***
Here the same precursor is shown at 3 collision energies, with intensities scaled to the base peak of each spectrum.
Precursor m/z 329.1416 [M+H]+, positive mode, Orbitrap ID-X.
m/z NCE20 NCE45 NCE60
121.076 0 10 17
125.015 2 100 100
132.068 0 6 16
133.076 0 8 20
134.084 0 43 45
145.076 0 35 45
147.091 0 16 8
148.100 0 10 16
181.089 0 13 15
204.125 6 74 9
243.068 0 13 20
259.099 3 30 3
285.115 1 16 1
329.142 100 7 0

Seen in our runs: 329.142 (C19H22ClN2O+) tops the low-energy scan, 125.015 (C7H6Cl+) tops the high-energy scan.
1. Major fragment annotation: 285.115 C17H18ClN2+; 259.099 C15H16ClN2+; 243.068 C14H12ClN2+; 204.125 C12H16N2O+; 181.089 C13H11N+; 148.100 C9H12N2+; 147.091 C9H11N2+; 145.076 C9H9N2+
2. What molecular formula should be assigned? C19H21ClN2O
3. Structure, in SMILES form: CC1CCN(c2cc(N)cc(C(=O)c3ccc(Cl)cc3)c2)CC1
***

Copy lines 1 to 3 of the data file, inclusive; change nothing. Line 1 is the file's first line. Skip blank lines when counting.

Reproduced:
Here the same precursor is shown at 3 collision energies, with intensities scaled to the base peak of each spectrum.
Precursor m/z 329.1416 [M+H]+, positive mode, Orbitrap ID-X.
m/z NCE20 NCE45 NCE60